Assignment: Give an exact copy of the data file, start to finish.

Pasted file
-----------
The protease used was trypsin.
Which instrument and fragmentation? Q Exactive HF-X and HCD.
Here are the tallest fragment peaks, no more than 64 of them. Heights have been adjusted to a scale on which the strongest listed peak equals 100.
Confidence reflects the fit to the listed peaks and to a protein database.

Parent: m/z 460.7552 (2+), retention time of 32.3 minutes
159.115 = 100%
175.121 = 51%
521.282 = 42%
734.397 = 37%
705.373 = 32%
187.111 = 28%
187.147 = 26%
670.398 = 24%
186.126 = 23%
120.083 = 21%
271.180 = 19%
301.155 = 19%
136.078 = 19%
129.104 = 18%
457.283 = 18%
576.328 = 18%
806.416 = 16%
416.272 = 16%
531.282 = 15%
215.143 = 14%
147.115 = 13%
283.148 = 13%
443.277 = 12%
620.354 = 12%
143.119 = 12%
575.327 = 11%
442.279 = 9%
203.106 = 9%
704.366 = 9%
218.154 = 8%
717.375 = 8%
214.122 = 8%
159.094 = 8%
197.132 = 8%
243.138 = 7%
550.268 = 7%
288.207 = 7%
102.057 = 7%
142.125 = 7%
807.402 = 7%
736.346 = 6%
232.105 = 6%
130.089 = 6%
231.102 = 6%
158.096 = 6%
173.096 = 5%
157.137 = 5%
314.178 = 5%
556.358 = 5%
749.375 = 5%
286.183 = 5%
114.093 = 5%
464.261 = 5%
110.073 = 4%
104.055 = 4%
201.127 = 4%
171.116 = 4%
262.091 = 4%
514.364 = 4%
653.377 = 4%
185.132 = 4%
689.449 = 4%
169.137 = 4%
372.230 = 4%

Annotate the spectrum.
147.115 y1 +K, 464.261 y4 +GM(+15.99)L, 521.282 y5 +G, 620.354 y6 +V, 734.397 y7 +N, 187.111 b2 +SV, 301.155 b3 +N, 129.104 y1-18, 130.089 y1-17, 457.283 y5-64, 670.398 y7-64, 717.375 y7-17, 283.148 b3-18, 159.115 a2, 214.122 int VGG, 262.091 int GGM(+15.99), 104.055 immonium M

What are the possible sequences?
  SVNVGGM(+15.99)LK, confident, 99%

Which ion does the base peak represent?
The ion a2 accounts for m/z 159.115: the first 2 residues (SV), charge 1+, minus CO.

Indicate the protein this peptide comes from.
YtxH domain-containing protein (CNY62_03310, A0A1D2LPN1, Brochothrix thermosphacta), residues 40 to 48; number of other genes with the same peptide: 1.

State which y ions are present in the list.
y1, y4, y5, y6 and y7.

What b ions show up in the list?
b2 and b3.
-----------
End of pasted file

The protease used was trypsin.
Which instrument and fragmentation? Q Exactive HF-X and HCD.
Here are the tallest fragment peaks, no more than 64 of them. Heights have been adjusted to a scale on which the strongest listed peak equals 100.
Confidence reflects the fit to the listed peaks and to a protein database.

Parent: m/z 460.7552 (2+), retention time of 32.3 minutes
159.115 = 100%
175.121 = 51%
521.282 = 42%
734.397 = 37%
705.373 = 32%
187.111 = 28%
187.147 = 26%
670.398 = 24%
186.126 = 23%
120.083 = 21%
271.180 = 19%
301.155 = 19%
136.078 = 19%
129.104 = 18%
457.283 = 18%
576.328 = 18%
806.416 = 16%
416.272 = 16%
531.282 = 15%
215.143 = 14%
147.115 = 13%
283.148 = 13%
443.277 = 12%
620.354 = 12%
143.119 = 12%
575.327 = 11%
442.279 = 9%
203.106 = 9%
704.366 = 9%
218.154 = 8%
717.375 = 8%
214.122 = 8%
159.094 = 8%
197.132 = 8%
243.138 = 7%
550.268 = 7%
288.207 = 7%
102.057 = 7%
142.125 = 7%
807.402 = 7%
736.346 = 6%
232.105 = 6%
130.089 = 6%
231.102 = 6%
158.096 = 6%
173.096 = 5%
157.137 = 5%
314.178 = 5%
556.358 = 5%
749.375 = 5%
286.183 = 5%
114.093 = 5%
464.261 = 5%
110.073 = 4%
104.055 = 4%
201.127 = 4%
171.116 = 4%
262.091 = 4%
514.364 = 4%
653.377 = 4%
185.132 = 4%
689.449 = 4%
169.137 = 4%
372.230 = 4%

Annotate the spectrum.
147.115 y1 +K, 464.261 y4 +GM(+15.99)L, 521.282 y5 +G, 620.354 y6 +V, 734.397 y7 +N, 187.111 b2 +SV, 301.155 b3 +N, 129.104 y1-18, 130.089 y1-17, 457.283 y5-64, 670.398 y7-64, 717.375 y7-17, 283.148 b3-18, 159.115 a2, 214.122 int VGG, 262.091 int GGM(+15.99), 104.055 immonium M

What are the possible sequences?
  SVNVGGM(+15.99)LK, confident, 99%

Which ion does the base peak represent?
The ion a2 accounts for m/z 159.115: the first 2 residues (SV), charge 1+, minus CO.

Indicate the protein this peptide comes from.
YtxH domain-containing protein (CNY62_03310, A0A1D2LPN1, Brochothrix thermosphacta), residues 40 to 48; number of other genes with the same peptide: 1.

State which y ions are present in the list.
y1, y4, y5, y6 and y7.

What b ions show up in the list?
b2 and b3.